Founded in 1984 by “Papa” John Schnatter, Papa John’s restaurant follows a principle of “Better Ingredients, Better Pizza.” This principle has allowed Papa John’s to expand into a national pizza chain offering a variety of traditional and specialty pizzas that can be delivered to your doorstep. One of the most significant additions to the Papa John’s menu was a whole-wheat crust made from 100 percent whole grains.
Papa John’s offers a choice of four crusts -- hand-tossed original, thin crust, pan crust and whole wheat. The addition of the whole wheat crust to the list of crusts gives customers a “healthier” crust choice. All of the Papa John’s pizza options can be ordered with the whole wheat crust.
The whole wheat crust is made by combining specific quantities of 100 percent whole grains, high-protein flour and filtered water. This blend of ingredients gives the whole wheat crust a similar appearance and texture to the hand-tossed original crust.
Whole wheat pizza contains a similar amount of calories, carbohydrates and saturated fat as the original crust pizza. Nearly 50 percent of the calories come from carbohydrates with 35 percent coming from fat and the final 15 percent coming from protein. The whole wheat pepperoni pizza, for example, contains 300 calories per slice with 37 g of carbohydrates and 4 g of saturated fat.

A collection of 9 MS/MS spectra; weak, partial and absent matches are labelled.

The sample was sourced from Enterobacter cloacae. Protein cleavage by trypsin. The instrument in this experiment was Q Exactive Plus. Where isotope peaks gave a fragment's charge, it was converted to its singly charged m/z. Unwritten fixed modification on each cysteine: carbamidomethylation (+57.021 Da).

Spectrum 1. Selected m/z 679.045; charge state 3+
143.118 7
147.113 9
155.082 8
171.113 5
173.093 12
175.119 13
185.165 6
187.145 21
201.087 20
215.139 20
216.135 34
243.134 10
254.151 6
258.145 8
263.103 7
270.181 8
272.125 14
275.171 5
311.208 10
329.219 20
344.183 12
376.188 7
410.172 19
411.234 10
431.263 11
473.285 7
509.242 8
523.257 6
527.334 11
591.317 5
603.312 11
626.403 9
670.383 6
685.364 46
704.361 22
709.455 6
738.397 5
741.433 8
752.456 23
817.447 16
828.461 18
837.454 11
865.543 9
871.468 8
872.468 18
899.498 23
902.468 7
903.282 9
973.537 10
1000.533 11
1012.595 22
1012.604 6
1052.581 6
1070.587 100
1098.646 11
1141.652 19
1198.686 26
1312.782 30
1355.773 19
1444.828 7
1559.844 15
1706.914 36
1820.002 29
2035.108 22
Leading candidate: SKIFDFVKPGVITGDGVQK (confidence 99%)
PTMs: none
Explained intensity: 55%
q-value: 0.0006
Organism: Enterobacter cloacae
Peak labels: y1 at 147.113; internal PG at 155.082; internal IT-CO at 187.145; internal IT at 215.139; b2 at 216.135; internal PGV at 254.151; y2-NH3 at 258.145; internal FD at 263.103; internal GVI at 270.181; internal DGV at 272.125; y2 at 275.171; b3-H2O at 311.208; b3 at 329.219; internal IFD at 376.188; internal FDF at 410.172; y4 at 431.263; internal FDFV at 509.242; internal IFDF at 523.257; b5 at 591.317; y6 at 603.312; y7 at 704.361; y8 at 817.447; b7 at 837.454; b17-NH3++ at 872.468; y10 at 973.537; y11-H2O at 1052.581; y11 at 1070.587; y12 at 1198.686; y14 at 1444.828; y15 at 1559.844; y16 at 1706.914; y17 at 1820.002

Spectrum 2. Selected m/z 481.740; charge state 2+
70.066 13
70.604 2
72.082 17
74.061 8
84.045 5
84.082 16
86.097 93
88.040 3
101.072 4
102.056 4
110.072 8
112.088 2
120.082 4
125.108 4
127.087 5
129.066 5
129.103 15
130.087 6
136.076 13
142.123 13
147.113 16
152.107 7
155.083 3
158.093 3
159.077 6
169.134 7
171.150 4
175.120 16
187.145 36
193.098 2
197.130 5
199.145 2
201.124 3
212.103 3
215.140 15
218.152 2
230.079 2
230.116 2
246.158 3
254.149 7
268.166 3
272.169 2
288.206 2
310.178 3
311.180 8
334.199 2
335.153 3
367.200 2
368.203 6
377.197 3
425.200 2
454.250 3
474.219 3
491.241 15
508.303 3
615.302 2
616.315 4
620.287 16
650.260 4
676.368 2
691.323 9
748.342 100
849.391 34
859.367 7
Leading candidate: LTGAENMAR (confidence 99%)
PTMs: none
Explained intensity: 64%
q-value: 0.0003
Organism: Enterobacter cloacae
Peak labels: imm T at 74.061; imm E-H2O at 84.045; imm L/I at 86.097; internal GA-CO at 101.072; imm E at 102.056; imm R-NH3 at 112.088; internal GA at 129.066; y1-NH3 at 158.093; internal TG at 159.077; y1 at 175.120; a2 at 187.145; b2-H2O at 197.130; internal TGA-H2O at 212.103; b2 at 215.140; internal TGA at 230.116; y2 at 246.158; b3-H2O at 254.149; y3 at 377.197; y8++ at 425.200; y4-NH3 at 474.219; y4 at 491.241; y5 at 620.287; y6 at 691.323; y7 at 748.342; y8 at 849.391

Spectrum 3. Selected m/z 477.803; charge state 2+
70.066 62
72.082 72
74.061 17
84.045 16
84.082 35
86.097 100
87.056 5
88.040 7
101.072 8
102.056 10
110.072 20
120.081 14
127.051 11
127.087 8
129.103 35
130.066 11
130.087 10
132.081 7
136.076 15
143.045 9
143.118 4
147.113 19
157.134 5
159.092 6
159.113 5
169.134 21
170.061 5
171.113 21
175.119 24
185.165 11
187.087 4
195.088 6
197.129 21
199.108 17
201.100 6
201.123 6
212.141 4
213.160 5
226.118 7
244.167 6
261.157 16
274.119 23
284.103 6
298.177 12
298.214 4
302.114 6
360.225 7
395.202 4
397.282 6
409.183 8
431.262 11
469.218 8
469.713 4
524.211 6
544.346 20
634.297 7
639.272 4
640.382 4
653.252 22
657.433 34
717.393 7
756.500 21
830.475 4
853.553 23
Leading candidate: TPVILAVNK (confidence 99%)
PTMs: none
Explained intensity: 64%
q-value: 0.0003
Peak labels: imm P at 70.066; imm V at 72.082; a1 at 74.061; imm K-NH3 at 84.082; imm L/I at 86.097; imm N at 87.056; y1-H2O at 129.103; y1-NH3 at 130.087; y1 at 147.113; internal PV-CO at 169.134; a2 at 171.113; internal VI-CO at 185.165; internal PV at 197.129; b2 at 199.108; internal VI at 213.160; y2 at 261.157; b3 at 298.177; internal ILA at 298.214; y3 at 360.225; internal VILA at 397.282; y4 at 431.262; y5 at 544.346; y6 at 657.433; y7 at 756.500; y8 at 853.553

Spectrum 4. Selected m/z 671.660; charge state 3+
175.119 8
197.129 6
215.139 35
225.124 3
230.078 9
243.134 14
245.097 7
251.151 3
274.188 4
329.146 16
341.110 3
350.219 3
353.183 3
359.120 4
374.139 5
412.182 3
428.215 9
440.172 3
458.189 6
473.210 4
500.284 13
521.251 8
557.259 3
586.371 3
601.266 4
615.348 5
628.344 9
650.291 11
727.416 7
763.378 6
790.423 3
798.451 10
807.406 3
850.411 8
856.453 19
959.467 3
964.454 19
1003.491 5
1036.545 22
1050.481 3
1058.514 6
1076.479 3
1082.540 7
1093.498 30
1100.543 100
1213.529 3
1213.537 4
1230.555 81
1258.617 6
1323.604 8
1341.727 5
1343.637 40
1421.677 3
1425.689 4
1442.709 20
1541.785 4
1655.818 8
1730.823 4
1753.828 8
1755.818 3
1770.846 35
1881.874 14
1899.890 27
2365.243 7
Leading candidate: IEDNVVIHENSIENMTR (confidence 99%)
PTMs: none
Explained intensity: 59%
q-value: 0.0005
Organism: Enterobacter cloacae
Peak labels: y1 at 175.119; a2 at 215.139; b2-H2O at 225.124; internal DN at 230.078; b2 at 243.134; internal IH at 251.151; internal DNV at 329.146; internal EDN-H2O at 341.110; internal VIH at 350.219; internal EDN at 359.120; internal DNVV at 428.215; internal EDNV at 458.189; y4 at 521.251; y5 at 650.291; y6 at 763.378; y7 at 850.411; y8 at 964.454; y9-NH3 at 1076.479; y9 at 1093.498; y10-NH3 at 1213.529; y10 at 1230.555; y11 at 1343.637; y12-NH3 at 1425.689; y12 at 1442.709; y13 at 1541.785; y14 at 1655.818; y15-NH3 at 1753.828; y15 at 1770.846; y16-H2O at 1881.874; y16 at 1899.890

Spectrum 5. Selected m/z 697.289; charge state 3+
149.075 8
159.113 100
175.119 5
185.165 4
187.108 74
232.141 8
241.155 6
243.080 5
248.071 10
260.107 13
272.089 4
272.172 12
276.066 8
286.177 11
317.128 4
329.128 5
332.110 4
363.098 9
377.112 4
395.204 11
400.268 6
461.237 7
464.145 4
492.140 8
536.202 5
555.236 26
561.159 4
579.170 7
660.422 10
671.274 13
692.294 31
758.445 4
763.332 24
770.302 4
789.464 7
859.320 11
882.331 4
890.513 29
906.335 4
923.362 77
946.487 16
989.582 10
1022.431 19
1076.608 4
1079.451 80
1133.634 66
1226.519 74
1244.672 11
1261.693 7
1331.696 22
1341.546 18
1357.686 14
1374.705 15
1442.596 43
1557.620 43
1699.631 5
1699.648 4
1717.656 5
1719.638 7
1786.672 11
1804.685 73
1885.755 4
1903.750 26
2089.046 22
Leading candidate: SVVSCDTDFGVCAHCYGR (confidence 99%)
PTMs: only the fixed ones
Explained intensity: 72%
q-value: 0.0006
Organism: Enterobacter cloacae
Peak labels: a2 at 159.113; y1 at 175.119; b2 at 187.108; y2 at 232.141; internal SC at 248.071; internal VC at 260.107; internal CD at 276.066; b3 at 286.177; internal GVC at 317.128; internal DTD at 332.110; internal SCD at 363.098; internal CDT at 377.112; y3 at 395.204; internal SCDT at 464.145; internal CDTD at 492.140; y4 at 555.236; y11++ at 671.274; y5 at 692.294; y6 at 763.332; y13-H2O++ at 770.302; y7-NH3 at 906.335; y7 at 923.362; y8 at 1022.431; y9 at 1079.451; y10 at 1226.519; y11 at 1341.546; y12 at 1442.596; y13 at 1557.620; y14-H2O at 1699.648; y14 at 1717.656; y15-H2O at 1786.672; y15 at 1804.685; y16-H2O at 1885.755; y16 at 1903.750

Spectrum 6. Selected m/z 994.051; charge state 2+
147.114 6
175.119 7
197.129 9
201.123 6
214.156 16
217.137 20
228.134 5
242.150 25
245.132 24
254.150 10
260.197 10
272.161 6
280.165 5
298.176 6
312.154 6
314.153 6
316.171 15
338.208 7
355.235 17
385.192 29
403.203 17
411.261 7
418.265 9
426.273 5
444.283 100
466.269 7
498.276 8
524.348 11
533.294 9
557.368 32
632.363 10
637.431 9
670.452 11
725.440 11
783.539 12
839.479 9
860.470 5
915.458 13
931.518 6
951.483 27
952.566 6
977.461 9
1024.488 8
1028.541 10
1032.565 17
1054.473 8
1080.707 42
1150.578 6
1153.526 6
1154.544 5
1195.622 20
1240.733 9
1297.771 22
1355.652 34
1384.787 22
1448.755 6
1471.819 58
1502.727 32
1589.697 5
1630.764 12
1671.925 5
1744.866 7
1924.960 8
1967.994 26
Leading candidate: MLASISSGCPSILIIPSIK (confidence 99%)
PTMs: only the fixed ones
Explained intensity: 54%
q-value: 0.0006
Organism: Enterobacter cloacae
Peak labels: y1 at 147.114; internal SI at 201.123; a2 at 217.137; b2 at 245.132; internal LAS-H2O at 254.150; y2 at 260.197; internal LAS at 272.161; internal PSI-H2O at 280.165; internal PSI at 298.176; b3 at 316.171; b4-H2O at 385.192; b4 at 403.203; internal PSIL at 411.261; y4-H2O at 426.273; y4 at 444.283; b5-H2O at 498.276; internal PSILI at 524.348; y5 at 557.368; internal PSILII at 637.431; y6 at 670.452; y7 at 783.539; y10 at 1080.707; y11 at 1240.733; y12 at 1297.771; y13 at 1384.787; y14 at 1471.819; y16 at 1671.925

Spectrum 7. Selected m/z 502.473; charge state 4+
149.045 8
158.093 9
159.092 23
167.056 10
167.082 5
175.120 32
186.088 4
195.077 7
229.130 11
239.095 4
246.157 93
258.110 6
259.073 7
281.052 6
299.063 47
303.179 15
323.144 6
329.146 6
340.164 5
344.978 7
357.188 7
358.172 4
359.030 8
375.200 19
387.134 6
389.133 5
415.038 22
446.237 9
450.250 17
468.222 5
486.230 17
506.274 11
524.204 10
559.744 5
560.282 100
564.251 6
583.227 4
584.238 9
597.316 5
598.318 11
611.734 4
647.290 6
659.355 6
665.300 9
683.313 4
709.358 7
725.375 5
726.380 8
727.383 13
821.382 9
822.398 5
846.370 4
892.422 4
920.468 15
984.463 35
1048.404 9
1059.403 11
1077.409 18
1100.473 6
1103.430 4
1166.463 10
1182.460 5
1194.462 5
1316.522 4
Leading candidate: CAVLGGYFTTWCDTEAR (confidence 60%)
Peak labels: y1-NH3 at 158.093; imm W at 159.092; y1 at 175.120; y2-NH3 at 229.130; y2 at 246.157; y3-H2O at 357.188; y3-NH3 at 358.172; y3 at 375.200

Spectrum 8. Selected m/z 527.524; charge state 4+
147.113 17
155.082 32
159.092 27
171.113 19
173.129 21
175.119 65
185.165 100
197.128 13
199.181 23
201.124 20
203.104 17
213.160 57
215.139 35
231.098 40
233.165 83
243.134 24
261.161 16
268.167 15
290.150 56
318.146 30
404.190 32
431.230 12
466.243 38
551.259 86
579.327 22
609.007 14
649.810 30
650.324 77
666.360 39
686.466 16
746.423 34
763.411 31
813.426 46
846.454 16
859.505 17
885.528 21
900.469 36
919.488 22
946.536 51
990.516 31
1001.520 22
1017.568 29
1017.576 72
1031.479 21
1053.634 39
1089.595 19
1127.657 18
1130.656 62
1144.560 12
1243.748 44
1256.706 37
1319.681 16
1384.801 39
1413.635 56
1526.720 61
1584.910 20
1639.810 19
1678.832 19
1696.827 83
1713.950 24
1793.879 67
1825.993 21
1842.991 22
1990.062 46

While most of the macronutrient -- carbohydrates, fat and protein -- amounts are similar to other crusts, the major difference in the whole wheat crust is the increased amount of fiber. The whole wheat cheese pizza, for example, contains 5 g of dietary fiber for 20 percent of the daily recommended intake while the thin crust pepperoni pizza contains only 1 g of dietary fiber for 4 percent of the daily recommended intake.
Papa John’s whole wheat pizzas still contain significant amounts of saturated fat and sodium with only limited amounts of vitamins and minerals. One slice of the whole wheat pepperoni pizza contains 790 mg of sodium and the original crust pepperoni pizza contains 810 mg. The 730 mg of sodium on the whole wheat cheese pizza provides 30 percent of the daily recommended intake and the 3.5 g of saturated fat provides 18 percent.
Can Pizza Be a Post-Workout Meal?
How to Bake With a Pizza Screen
How to Cook Two DiGiorno Pizzas at Once
Difference Between Hand-Tossed & Pan ...
How to Freeze an Unbaked Pizza Crust
How to Make Homemade Pizza Without Yeast
How to Bake Pizza Dough So It Will Not ...
How to Cook a Frozen Pizza on the ...
Dominos Nutrition Information
Happy's Pizza Nutrition Information
How to Grill With a Pizza Stone and ...
Directions for Cooking Frozen ...
Do You Put Olive Oil on the Pizza Dough ...
How Many Calories Are in One Slice of ...
How to Pre-Bake Puff Pastry
Calories in a Subway Sandwich
Calories in the Subway 6 Inch Ham & ...
Waffle House Nutritional Information
Calories in Pimento Cheese
How to Make Your Pizza Crust Crispy
Based in Nebraska, Jeremy Hoefs began writing fitness, nutrition, outdoor and hunting articles in 2006. His articles have been published in "Star City Sports," "Hunting Fitness Magazine" and RutWear field journals, as well as on the Western Whitetail website. Hoefs graduated with a Bachelor of Science in exercise science from Nebraska Wesleyan University.